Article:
Sara Lopus, a UC Berkeley Ph.D. student, always regarded the wild deer in her Thousand Oaks neighborhood of North Berkeley as tranquil, non-aggressive creatures. Naturally, she never expected to be charged by a female doe half a block from her home on Capistrano and Colusa avenues May 6.
A marked rise in the "urban" deer population has led to three separate incidents of wild deer attacks on dogs and humans within the last year, according to city officials, and the city is looking to alleviate the situation.
The Berkeley City Council directed City Manager Phil Kamlarz Tuesday night to meet with representatives from the East Bay Regional Park District and the California Department of Fish and Game to determine how to address the growing wild deer population's impact on residential neighborhoods at Tilden Park's interface.
On a weekly basis, about 30 to 40 deer sightings are reported by residents in the North Berkeley area. A decade ago, that number was reported every six months, according to Jill Martinucci, legislative assistant to Councilmember Laurie Capitelli.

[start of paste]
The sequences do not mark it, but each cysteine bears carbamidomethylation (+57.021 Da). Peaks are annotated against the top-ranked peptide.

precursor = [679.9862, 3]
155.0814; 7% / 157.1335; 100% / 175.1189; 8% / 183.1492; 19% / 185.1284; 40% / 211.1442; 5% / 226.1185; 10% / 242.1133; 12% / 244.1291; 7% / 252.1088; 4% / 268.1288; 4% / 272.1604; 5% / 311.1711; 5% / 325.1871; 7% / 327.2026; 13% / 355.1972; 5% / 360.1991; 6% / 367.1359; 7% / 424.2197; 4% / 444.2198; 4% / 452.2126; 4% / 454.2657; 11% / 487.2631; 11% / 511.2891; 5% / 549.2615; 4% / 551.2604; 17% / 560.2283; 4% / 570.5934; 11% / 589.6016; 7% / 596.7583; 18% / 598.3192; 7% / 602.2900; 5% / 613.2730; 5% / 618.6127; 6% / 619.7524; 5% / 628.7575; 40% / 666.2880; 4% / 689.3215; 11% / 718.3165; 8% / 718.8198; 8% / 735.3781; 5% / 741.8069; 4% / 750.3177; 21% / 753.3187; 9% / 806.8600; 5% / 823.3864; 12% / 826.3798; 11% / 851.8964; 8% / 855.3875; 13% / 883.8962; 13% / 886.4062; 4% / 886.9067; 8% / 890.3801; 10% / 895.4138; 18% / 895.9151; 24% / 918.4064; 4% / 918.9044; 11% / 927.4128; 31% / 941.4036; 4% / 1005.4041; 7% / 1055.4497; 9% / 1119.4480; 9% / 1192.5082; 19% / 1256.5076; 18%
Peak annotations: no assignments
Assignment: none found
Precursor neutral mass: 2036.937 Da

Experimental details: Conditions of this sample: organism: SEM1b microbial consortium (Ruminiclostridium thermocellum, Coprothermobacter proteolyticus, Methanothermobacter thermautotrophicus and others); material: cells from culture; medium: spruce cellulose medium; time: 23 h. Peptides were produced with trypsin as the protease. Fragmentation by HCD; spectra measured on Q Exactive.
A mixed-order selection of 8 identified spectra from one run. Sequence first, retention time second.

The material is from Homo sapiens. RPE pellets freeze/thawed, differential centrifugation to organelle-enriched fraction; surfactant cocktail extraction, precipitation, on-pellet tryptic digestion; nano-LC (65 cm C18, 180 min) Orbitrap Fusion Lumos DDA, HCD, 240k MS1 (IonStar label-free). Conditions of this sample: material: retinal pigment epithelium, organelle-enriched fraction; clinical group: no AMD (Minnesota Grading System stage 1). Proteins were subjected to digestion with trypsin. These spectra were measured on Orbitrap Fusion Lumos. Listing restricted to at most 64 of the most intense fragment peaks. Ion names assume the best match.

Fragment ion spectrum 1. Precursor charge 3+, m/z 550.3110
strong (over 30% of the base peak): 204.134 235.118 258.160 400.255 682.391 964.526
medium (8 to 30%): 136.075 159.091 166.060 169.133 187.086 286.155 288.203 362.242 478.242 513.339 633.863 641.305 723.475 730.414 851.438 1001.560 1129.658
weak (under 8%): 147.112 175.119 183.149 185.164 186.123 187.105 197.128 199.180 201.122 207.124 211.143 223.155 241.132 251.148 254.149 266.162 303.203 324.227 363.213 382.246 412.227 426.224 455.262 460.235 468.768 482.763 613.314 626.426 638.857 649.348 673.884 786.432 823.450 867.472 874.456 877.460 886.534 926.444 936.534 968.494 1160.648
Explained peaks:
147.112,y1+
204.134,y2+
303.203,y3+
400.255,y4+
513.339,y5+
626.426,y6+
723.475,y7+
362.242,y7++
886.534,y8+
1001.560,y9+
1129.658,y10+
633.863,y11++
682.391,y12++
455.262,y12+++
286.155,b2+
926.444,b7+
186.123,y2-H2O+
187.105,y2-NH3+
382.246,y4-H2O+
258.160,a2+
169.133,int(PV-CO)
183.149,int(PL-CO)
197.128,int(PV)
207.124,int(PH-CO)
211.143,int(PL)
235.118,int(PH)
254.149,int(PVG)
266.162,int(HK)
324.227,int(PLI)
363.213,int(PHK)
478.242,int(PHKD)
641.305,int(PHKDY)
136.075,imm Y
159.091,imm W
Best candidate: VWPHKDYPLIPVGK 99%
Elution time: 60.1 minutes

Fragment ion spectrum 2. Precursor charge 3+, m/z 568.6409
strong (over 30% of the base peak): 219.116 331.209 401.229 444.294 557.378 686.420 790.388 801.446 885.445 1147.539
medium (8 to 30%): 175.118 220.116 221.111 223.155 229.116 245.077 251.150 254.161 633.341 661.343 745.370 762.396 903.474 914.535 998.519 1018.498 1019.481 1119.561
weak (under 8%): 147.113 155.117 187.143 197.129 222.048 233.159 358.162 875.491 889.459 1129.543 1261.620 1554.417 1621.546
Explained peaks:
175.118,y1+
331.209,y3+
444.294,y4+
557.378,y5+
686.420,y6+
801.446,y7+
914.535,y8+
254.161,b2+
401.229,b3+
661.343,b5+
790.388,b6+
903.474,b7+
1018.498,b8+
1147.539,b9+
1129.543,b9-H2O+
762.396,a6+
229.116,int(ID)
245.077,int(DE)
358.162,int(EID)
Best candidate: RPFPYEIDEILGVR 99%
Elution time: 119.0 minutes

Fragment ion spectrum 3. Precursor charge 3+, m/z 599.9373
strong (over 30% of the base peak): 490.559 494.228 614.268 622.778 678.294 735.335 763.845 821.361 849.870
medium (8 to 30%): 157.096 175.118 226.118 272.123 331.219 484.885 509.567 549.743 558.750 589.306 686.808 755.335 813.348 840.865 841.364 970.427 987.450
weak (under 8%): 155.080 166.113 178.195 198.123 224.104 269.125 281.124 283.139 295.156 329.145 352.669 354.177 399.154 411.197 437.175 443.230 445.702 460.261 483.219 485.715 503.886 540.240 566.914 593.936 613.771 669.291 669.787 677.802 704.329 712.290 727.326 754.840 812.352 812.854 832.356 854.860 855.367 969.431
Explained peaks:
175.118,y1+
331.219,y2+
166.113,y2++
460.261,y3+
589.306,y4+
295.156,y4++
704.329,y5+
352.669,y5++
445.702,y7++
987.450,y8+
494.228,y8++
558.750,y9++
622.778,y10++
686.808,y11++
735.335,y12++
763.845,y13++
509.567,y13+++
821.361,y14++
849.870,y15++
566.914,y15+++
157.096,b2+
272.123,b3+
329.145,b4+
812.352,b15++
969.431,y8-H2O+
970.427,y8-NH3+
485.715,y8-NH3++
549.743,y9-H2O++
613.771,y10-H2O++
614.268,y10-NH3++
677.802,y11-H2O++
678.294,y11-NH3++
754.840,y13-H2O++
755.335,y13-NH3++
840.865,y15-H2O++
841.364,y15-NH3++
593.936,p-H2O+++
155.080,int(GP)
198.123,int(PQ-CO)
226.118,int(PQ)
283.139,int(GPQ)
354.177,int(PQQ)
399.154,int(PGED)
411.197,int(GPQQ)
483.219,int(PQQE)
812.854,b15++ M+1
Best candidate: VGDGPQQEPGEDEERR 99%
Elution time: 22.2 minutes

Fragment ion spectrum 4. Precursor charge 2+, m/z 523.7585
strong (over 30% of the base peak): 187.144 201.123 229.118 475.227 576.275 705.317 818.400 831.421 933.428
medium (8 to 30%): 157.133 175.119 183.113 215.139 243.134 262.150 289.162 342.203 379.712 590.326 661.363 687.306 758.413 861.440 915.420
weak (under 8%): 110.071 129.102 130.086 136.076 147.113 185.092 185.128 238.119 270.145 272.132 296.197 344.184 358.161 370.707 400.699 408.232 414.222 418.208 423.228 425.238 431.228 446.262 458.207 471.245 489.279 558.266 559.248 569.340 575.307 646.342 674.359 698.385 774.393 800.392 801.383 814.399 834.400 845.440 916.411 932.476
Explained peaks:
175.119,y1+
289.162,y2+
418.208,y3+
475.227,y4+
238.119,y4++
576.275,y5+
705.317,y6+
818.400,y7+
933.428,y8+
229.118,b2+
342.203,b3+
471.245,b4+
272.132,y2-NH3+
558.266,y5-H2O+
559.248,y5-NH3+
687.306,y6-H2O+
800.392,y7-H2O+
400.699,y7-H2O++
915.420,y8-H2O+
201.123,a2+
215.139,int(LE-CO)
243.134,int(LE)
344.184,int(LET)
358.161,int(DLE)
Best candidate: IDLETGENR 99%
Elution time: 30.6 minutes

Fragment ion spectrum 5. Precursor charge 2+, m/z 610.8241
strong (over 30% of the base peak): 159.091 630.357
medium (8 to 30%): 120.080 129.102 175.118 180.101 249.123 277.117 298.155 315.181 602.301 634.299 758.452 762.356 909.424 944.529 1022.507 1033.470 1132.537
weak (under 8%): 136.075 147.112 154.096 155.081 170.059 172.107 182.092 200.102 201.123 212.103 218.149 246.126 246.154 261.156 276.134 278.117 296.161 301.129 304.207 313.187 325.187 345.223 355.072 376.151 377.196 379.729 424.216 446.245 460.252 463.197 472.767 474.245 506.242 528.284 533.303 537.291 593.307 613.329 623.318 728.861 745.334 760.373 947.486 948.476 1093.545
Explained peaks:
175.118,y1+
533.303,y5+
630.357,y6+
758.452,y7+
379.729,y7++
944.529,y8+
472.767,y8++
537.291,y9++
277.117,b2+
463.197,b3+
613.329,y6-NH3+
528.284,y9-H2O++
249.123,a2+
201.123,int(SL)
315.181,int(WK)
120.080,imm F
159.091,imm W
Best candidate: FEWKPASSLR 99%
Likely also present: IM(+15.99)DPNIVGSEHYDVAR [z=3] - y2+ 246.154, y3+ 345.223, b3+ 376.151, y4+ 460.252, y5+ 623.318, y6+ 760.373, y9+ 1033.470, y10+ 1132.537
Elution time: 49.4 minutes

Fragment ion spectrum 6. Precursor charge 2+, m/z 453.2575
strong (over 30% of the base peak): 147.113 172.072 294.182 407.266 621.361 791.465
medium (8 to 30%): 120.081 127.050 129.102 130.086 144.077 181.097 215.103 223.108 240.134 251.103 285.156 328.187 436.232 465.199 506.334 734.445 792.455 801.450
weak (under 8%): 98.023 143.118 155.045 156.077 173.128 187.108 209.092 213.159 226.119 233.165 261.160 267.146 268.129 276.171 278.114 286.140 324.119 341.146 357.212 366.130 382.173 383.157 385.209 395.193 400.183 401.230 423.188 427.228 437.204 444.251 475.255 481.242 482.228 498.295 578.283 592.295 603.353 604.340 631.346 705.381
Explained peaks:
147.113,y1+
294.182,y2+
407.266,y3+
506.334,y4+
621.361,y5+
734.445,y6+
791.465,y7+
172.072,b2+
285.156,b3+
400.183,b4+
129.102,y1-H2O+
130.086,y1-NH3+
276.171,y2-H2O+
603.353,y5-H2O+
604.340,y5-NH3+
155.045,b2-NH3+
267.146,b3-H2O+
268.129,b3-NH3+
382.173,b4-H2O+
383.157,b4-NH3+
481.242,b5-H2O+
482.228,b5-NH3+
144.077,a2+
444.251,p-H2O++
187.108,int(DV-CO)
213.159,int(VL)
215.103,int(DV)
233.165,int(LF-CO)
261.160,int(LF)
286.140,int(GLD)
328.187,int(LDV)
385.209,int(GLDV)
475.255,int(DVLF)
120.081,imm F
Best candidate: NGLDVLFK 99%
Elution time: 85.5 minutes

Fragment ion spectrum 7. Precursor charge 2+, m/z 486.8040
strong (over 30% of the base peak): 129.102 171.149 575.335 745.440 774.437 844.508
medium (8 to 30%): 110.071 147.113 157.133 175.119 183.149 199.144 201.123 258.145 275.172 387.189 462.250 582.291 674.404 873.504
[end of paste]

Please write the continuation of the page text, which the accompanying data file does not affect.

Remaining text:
According to Reginald Barrett, a UC Berkeley professor of wildlife biology and management, the deer, which wander as far down from the hills as the North Berkeley BART Station and as far west as Sacramento Street, become aggressive near dogs or when a doe is protecting her fawn.
"Every time we call (the Department of Fish and Game) about these incidents, they say it's normal behavior," Martinucci said.
Barrett said the urban environment in Berkeley is especially hospitable for deer because there is little to no predation and plenty of vegetation from residents' gardens.
"It might be surprising to people that the deer population density is higher in the city than in Tilden Park," Barrett said.
In response to the attack on Lopus, a Thousand Oaks Neighborhood Association meeting was held in May and Roxanne Bowers, a warden for Alameda County from the Department of Fish and Game, offered advice regarding wildlife intrusion.
Residents were advised to replace all plants of interest to deer with deer-resistant plants, to keep any fallen fruit from remaining on the ground and to carry umbrellas as weapons when walking through their neighborhood.
For Lopus and other residents, this advice was not helpful.
"I don't think my attack was a fluke, and I think the advice that was offered to us was really absurd," Lopus said in an e-mail.
Residents can obtain "depredation" permits from the Department of Fish and Game to have an individual deer removed via entrapment, but these permits are rarely issued and do not help the ongoing issue, Barrett said.
"Depredation permits are an example of one short-term solution," he said. "Currently, there is no definite answer."